This, naturally, looks set to make your job a whole lot easier, so your job from hereon is to mingle with the various partygoers, discover the ones who are open to having their photograph taken, then inevitably do something for each of them. The game is almost entirely non-linear, meaning that you can tackle its challenges in whatever order you please, and you’ll likely find that most of your initial time with the game is spent simply exploring the mansion.

It’s a large game world — dauntingly so, to begin with, particularly as there’s no in-game map function — but before long you’ll start to realise that the layout actually makes intuitive sense; it feels almost like a real place. It won’t take much wandering around before you start to figure out the best route to reach various areas, and by the end of the game if someone tells you to go to a specific place in the mansion, you’ll be able to head right there.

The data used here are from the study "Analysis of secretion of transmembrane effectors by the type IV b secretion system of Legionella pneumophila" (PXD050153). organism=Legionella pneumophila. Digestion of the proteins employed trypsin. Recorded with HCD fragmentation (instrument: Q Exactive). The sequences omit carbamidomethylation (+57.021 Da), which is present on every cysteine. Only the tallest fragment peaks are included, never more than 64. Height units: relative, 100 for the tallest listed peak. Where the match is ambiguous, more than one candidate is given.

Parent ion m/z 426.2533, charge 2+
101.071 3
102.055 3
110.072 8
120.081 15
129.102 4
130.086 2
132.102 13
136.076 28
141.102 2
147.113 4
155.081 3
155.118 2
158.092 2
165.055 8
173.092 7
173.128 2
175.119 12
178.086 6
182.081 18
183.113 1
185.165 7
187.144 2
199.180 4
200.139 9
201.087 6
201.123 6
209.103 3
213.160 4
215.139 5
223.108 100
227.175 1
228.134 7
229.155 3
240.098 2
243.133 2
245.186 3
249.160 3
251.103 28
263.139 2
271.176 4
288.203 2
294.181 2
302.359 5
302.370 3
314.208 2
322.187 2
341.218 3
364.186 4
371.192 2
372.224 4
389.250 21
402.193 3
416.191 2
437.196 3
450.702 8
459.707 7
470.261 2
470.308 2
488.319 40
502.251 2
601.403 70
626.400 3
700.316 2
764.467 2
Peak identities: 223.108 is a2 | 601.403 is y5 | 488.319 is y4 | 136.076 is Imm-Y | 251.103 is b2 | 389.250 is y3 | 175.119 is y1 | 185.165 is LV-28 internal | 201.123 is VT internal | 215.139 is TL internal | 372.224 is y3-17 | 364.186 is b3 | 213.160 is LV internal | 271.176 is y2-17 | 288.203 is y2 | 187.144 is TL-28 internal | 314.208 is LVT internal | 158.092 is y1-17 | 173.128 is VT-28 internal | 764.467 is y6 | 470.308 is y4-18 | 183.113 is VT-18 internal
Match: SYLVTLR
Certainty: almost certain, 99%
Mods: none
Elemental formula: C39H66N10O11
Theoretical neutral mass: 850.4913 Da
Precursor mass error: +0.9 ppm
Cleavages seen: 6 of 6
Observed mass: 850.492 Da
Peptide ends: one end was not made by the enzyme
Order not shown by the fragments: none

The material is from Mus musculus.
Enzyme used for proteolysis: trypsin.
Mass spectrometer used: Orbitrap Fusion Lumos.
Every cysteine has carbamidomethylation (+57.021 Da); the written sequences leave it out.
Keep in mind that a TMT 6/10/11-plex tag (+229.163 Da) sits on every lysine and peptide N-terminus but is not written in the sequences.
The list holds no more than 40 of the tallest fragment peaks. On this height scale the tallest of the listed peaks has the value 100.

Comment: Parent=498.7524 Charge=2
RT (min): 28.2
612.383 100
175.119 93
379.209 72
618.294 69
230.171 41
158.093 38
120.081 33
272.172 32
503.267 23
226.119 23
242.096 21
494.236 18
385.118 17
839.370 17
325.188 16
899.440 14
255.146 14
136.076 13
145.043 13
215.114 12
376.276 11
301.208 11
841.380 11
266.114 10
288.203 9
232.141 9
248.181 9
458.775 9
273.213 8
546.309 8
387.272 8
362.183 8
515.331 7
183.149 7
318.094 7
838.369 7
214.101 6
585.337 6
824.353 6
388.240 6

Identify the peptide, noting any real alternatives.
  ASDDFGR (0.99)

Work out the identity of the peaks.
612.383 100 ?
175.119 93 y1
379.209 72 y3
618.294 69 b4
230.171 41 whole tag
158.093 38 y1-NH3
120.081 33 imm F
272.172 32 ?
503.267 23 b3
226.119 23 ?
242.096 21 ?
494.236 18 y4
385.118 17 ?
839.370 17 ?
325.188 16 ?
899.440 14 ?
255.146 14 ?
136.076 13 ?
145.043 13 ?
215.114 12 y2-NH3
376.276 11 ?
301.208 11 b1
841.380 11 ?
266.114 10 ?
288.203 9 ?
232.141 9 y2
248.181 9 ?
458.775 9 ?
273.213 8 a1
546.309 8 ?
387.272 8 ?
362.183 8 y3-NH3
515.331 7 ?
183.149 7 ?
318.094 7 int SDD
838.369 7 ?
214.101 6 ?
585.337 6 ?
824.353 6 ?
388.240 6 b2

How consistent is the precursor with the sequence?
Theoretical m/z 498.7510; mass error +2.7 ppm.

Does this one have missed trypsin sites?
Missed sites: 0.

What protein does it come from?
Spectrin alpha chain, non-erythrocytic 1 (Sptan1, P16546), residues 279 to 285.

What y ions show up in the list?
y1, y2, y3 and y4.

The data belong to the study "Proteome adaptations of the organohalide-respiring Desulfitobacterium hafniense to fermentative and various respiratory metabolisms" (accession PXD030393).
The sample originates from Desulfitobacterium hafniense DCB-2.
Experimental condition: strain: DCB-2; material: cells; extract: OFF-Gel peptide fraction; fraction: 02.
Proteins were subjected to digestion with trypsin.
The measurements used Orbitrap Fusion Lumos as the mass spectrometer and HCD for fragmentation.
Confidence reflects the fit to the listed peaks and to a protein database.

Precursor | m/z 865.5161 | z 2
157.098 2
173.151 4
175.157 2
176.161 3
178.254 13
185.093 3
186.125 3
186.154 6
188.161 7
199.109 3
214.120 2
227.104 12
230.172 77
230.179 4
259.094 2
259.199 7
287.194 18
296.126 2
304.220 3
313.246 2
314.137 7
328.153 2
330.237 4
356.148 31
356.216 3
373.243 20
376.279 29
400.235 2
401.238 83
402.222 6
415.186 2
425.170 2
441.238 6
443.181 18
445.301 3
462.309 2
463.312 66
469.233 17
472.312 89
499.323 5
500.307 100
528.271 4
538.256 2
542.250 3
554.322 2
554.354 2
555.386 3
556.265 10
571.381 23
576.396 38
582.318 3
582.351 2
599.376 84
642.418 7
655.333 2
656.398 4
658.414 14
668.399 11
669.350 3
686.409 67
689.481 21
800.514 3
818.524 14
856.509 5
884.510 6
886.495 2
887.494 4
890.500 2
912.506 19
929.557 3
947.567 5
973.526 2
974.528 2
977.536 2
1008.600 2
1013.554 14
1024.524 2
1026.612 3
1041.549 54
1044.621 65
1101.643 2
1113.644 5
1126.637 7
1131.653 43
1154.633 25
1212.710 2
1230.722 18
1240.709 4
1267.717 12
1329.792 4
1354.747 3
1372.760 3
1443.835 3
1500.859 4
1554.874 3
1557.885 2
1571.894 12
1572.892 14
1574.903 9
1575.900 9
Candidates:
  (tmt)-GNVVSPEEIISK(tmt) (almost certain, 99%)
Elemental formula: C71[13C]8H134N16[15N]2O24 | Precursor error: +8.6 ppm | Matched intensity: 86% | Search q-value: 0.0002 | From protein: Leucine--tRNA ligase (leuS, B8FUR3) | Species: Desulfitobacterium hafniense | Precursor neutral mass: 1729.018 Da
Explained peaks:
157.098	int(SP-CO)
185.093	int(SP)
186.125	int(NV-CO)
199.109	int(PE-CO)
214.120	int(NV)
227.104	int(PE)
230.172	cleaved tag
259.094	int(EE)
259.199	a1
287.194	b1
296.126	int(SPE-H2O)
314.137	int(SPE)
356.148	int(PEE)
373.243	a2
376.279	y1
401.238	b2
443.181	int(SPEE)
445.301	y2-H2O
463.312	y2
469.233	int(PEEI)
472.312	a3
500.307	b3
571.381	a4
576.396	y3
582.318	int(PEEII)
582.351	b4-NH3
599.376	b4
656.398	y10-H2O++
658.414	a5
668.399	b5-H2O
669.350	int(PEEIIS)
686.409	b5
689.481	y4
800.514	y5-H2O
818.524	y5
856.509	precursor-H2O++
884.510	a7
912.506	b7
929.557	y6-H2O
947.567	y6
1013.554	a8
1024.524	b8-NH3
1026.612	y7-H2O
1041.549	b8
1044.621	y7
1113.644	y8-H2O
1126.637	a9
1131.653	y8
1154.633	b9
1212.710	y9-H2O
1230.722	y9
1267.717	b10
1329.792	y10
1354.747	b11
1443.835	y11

Boo Party

Wisely, the game’s opening limits your access to certain areas until you complete an initial task: a busty vampire lady is tired of having nothing but blood, so desires nothing more than a big juicy hamburger. Unfortunately, no-one is cooking hamburgers right now — the mansion’s chef refuses to do so, and the various ghouls and ghosts having a barbecue outside are only cooking hot dogs — so your goal becomes to find the component parts of a hamburger, then present them to a livestreaming witch attempting to sign a lucrative sponsorship deal with a cauldron manufacturer.